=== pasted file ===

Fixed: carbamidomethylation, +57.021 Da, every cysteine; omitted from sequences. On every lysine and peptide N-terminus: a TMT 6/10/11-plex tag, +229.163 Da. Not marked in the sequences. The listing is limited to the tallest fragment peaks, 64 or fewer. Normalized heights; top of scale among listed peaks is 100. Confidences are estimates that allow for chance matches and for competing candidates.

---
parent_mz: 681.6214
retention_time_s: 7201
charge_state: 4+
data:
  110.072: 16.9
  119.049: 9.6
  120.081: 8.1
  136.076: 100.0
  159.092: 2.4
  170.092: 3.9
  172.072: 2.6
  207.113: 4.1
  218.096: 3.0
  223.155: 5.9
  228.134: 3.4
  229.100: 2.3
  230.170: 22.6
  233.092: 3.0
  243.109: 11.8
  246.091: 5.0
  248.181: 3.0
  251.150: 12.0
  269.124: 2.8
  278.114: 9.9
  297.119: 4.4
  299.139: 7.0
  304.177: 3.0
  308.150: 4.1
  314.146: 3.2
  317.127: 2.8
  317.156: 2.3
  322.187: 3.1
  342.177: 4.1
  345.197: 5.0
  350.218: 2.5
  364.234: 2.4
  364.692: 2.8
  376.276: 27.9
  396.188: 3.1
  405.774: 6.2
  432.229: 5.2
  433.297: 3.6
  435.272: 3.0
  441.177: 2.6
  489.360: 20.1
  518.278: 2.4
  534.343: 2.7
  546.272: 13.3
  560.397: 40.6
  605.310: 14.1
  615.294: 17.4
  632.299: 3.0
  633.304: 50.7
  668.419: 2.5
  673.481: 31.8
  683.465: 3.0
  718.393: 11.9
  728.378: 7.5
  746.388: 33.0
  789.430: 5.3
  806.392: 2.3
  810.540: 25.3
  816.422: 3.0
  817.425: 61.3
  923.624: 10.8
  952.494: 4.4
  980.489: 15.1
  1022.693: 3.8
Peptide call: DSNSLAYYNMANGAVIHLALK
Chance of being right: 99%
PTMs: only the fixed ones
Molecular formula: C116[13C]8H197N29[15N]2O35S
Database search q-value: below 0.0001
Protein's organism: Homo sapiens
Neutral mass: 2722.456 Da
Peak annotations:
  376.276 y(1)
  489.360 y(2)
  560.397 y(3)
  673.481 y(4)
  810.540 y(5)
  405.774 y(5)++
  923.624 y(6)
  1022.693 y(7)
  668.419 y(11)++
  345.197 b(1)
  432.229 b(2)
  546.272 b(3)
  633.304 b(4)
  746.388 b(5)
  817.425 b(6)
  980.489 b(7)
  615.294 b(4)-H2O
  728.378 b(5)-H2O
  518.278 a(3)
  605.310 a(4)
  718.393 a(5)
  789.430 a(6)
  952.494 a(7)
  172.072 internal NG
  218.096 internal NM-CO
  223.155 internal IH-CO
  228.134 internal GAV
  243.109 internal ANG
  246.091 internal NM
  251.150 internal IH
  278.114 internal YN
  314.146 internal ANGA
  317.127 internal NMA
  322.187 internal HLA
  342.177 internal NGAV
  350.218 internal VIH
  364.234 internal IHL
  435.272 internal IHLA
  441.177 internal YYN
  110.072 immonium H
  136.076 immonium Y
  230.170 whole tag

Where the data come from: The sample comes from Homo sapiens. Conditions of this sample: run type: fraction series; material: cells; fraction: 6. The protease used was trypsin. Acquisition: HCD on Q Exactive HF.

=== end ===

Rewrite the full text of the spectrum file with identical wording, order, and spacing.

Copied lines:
Fixed: carbamidomethylation, +57.021 Da, every cysteine; omitted from sequences. On every lysine and peptide N-terminus: a TMT 6/10/11-plex tag, +229.163 Da. Not marked in the sequences. The listing is limited to the tallest fragment peaks, 64 or fewer. Normalized heights; top of scale among listed peaks is 100. Confidences are estimates that allow for chance matches and for competing candidates.

---
parent_mz: 681.6214
retention_time_s: 7201
charge_state: 4+
data:
  110.072: 16.9
  119.049: 9.6
  120.081: 8.1
  136.076: 100.0
  159.092: 2.4
  170.092: 3.9
  172.072: 2.6
  207.113: 4.1
  218.096: 3.0
  223.155: 5.9
  228.134: 3.4
  229.100: 2.3
  230.170: 22.6
  233.092: 3.0
  243.109: 11.8
  246.091: 5.0
  248.181: 3.0
  251.150: 12.0
  269.124: 2.8
  278.114: 9.9
  297.119: 4.4
  299.139: 7.0
  304.177: 3.0
  308.150: 4.1
  314.146: 3.2
  317.127: 2.8
  317.156: 2.3
  322.187: 3.1
  342.177: 4.1
  345.197: 5.0
  350.218: 2.5
  364.234: 2.4
  364.692: 2.8
  376.276: 27.9
  396.188: 3.1
  405.774: 6.2
  432.229: 5.2
  433.297: 3.6
  435.272: 3.0
  441.177: 2.6
  489.360: 20.1
  518.278: 2.4
  534.343: 2.7
  546.272: 13.3
  560.397: 40.6
  605.310: 14.1
  615.294: 17.4
  632.299: 3.0
  633.304: 50.7
  668.419: 2.5
  673.481: 31.8
  683.465: 3.0
  718.393: 11.9
  728.378: 7.5
  746.388: 33.0
  789.430: 5.3
  806.392: 2.3
  810.540: 25.3
  816.422: 3.0
  817.425: 61.3
  923.624: 10.8
  952.494: 4.4
  980.489: 15.1
  1022.693: 3.8
Peptide call: DSNSLAYYNMANGAVIHLALK
Chance of being right: 99%
PTMs: only the fixed ones
Molecular formula: C116[13C]8H197N29[15N]2O35S
Database search q-value: below 0.0001
Protein's organism: Homo sapiens
Neutral mass: 2722.456 Da
Peak annotations:
  376.276 y(1)
  489.360 y(2)
  560.397 y(3)
  673.481 y(4)
  810.540 y(5)
  405.774 y(5)++
  923.624 y(6)
  1022.693 y(7)
  668.419 y(11)++
  345.197 b(1)
  432.229 b(2)
  546.272 b(3)
  633.304 b(4)
  746.388 b(5)
  817.425 b(6)
  980.489 b(7)
  615.294 b(4)-H2O
  728.378 b(5)-H2O
  518.278 a(3)
  605.310 a(4)
  718.393 a(5)
  789.430 a(6)
  952.494 a(7)
  172.072 internal NG
  218.096 internal NM-CO
  223.155 internal IH-CO
  228.134 internal GAV
  243.109 internal ANG
  246.091 internal NM
  251.150 internal IH
  278.114 internal YN
  314.146 internal ANGA
  317.127 internal NMA
  322.187 internal HLA
  342.177 internal NGAV
  350.218 internal VIH
  364.234 internal IHL
  435.272 internal IHLA
  441.177 internal YYN
  110.072 immonium H
  136.076 immonium Y
  230.170 whole tag

Where the data come from: The sample comes from Homo sapiens. Conditions of this sample: run type: fraction series; material: cells; fraction: 6. The protease used was trypsin. Acquisition: HCD on Q Exactive HF.